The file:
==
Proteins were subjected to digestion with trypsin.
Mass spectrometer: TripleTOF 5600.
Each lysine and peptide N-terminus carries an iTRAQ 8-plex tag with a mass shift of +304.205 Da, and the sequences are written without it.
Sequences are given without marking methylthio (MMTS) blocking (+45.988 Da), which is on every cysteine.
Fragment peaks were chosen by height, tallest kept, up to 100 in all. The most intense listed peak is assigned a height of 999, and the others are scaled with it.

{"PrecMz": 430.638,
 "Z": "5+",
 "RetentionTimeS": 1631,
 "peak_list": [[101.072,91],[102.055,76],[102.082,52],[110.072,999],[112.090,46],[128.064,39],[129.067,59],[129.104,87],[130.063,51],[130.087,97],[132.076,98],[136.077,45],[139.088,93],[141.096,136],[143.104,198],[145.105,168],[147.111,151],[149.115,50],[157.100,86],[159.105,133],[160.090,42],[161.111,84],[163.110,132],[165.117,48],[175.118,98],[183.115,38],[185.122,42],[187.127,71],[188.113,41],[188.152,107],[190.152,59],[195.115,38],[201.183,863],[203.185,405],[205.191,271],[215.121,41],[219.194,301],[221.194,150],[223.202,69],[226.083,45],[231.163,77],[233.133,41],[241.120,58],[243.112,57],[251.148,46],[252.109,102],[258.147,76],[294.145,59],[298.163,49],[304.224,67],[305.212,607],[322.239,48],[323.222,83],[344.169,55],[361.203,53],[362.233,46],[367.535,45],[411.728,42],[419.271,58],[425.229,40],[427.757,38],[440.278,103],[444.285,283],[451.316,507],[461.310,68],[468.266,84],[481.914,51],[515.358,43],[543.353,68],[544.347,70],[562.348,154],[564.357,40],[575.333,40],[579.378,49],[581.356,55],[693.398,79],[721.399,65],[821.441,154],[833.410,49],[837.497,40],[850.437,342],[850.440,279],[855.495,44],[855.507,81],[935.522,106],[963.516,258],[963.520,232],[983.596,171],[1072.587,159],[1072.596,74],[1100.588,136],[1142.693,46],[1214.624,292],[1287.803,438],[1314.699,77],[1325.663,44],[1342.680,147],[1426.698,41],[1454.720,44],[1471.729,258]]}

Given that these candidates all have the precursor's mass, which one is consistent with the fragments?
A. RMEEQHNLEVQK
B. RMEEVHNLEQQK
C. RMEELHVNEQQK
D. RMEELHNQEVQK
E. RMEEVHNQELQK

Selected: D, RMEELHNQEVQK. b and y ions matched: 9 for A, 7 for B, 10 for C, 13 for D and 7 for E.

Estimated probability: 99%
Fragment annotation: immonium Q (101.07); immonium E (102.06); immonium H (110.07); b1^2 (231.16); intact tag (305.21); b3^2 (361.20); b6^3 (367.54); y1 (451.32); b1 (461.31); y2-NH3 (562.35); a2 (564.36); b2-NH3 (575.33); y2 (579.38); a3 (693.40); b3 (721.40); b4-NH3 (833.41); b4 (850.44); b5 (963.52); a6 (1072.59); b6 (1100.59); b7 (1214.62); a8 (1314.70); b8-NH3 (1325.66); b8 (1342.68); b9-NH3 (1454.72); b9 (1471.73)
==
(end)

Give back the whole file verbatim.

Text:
Proteins were subjected to digestion with trypsin.
Mass spectrometer: TripleTOF 5600.
Each lysine and peptide N-terminus carries an iTRAQ 8-plex tag with a mass shift of +304.205 Da, and the sequences are written without it.
Sequences are given without marking methylthio (MMTS) blocking (+45.988 Da), which is on every cysteine.
Fragment peaks were chosen by height, tallest kept, up to 100 in all. The most intense listed peak is assigned a height of 999, and the others are scaled with it.

{"PrecMz": 430.638,
 "Z": "5+",
 "RetentionTimeS": 1631,
 "peak_list": [[101.072,91],[102.055,76],[102.082,52],[110.072,999],[112.090,46],[128.064,39],[129.067,59],[129.104,87],[130.063,51],[130.087,97],[132.076,98],[136.077,45],[139.088,93],[141.096,136],[143.104,198],[145.105,168],[147.111,151],[149.115,50],[157.100,86],[159.105,133],[160.090,42],[161.111,84],[163.110,132],[165.117,48],[175.118,98],[183.115,38],[185.122,42],[187.127,71],[188.113,41],[188.152,107],[190.152,59],[195.115,38],[201.183,863],[203.185,405],[205.191,271],[215.121,41],[219.194,301],[221.194,150],[223.202,69],[226.083,45],[231.163,77],[233.133,41],[241.120,58],[243.112,57],[251.148,46],[252.109,102],[258.147,76],[294.145,59],[298.163,49],[304.224,67],[305.212,607],[322.239,48],[323.222,83],[344.169,55],[361.203,53],[362.233,46],[367.535,45],[411.728,42],[419.271,58],[425.229,40],[427.757,38],[440.278,103],[444.285,283],[451.316,507],[461.310,68],[468.266,84],[481.914,51],[515.358,43],[543.353,68],[544.347,70],[562.348,154],[564.357,40],[575.333,40],[579.378,49],[581.356,55],[693.398,79],[721.399,65],[821.441,154],[833.410,49],[837.497,40],[850.437,342],[850.440,279],[855.495,44],[855.507,81],[935.522,106],[963.516,258],[963.520,232],[983.596,171],[1072.587,159],[1072.596,74],[1100.588,136],[1142.693,46],[1214.624,292],[1287.803,438],[1314.699,77],[1325.663,44],[1342.680,147],[1426.698,41],[1454.720,44],[1471.729,258]]}

Given that these candidates all have the precursor's mass, which one is consistent with the fragments?
A. RMEEQHNLEVQK
B. RMEEVHNLEQQK
C. RMEELHVNEQQK
D. RMEELHNQEVQK
E. RMEEVHNQELQK

Selected: D, RMEELHNQEVQK. b and y ions matched: 9 for A, 7 for B, 10 for C, 13 for D and 7 for E.

Estimated probability: 99%
Fragment annotation: immonium Q (101.07); immonium E (102.06); immonium H (110.07); b1^2 (231.16); intact tag (305.21); b3^2 (361.20); b6^3 (367.54); y1 (451.32); b1 (461.31); y2-NH3 (562.35); a2 (564.36); b2-NH3 (575.33); y2 (579.38); a3 (693.40); b3 (721.40); b4-NH3 (833.41); b4 (850.44); b5 (963.52); a6 (1072.59); b6 (1100.59); b7 (1214.62); a8 (1314.70); b8-NH3 (1325.66); b8 (1342.68); b9-NH3 (1454.72); b9 (1471.73)